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EU Sanctions Rhetoric Pushes Down Russian Stocks

Russian stocks extended losses on Monday afternoon as the European Union sent mixed messages on a new package of sanctions over Russia's actions in Ukraine despite Friday's peace deal between Kiev and separatist rebels.

The dollar-denominated RTS index was down 0.9 percent at 1,245 points, and its ruble-based peer MICEX was 0.7 percent lower at 1,465 points.

After weakening about 0.5 percent against the dollar and euro during the day, the ruble regained its losses to reach 36.9 to the dollar and 47.8 to the euro by 8 p.m. The ruble was trading at 41.8 against the dollar-euro basket.

Russian assets had been down in the morning as the sanctions were anticipated, but stock indexes nevertheless added around 0.5 percent to their losses after the new sanctions were unveiled. The EU announced that it would delay signing off on the new package too late for the markets to react.

As expected the sanctions target lending to major state oil firms including Rosneft, Gazprom Neft and pipeline operator Transneft.

Rosneft was down 1.7 percent, Gazprom Neft down 2.4 percent, and Transneft down 2.3 percent.

However, the falls in Russian stocks were broad-based, including companies not included in the latest sanctions. Sberbank was down 1.9 percent, though gas group Gazprom recovered losses to finish the day flat.

EU leaders agreed the new sanctions on Friday, deciding to proceed with them despite the peace deal between Ukraine and separatist rebels, diplomatic sources told Reuters.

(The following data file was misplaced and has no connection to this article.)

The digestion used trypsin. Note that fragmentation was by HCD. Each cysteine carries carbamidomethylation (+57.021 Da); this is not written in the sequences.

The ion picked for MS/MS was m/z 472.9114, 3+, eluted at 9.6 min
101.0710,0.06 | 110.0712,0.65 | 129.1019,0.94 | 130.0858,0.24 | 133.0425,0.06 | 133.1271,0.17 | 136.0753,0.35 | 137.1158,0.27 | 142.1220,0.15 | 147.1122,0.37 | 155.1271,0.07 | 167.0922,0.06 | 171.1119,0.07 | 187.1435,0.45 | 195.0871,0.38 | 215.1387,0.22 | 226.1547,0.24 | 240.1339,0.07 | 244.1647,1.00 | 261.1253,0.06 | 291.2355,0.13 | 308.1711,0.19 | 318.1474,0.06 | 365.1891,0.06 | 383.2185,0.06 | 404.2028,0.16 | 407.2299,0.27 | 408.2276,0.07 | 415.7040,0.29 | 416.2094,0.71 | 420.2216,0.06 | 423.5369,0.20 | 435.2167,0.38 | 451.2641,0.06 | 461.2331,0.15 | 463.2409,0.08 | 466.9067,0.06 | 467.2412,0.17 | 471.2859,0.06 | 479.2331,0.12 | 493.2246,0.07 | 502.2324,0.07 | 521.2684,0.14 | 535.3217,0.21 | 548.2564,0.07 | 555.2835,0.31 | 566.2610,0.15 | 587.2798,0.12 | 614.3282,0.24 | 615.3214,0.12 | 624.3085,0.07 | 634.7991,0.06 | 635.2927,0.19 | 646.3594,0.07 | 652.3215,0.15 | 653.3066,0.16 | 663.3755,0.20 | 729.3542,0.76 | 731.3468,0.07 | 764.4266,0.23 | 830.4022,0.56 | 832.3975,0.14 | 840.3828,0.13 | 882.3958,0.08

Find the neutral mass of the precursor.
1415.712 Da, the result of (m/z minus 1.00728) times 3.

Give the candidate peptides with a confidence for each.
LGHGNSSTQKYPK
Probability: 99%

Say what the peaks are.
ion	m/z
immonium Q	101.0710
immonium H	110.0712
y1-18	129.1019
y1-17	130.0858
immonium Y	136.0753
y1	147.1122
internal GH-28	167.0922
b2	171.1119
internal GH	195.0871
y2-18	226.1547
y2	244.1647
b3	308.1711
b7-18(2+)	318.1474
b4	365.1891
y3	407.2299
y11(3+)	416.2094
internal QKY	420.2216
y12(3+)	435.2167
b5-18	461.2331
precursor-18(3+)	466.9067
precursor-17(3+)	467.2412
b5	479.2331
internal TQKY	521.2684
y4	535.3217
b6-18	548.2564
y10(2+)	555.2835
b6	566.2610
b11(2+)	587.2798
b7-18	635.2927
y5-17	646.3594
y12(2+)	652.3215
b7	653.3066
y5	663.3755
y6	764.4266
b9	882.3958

"A ceasefire must hold for sanctions to be lifted," a senior EU diplomat said on Friday.

But later in the day, the EU changed tack, saying they would delay the new measures to see whether the cease-fire holds.

Russia's Prime Minister Dmitry Medvedev said in an interview published on Monday that Russia would respond "asymmetrically" to any new western sanctions, including possibly a ban on European airlines crossing Russia.

Ukraine and pro-Russian rebels reached a ceasefire agreement on Friday, but fighting flared over the weekend in eastern Ukraine, jeopardising the deal.

The OSCE security watchdog said on Monday that "overall the ceasefire held though it is still shaky."

"The market does not fully believe that military actions have ceased ... in Ukraine, as there have been previous attempts to call a ceasefire but the truce had not lasted long," Natalia Samoilova, head of analyst at Golden Hills-Kapital investment house in Moscow, wrote in a note.

ING analyst Dmitry Polevoy said that investors were unnerved by comments from east Ukrainian rebels in which they reiterated demands for independence from Kiev despite Friday's peace deal.

The ruble was also coming under pressure because of falling oil prices, Polevoy added.

Brent fell below $100 per barrel on Monday, having shed over $2 since Friday morning, following an unexpected fall in Chinese imports which suggests China's economy is weak.

Other market participants emphasized the continuing threat of further Western sanctions.

"The conclusion of a truce hasn't lowered the pressure from western countries, and in some directions we are seeing it strengthening. In this situation the ruble is quite vulnerable," commented Igor Zelentsov, senior trader at Globex bank.


Material from the Moscow Times was included in this report.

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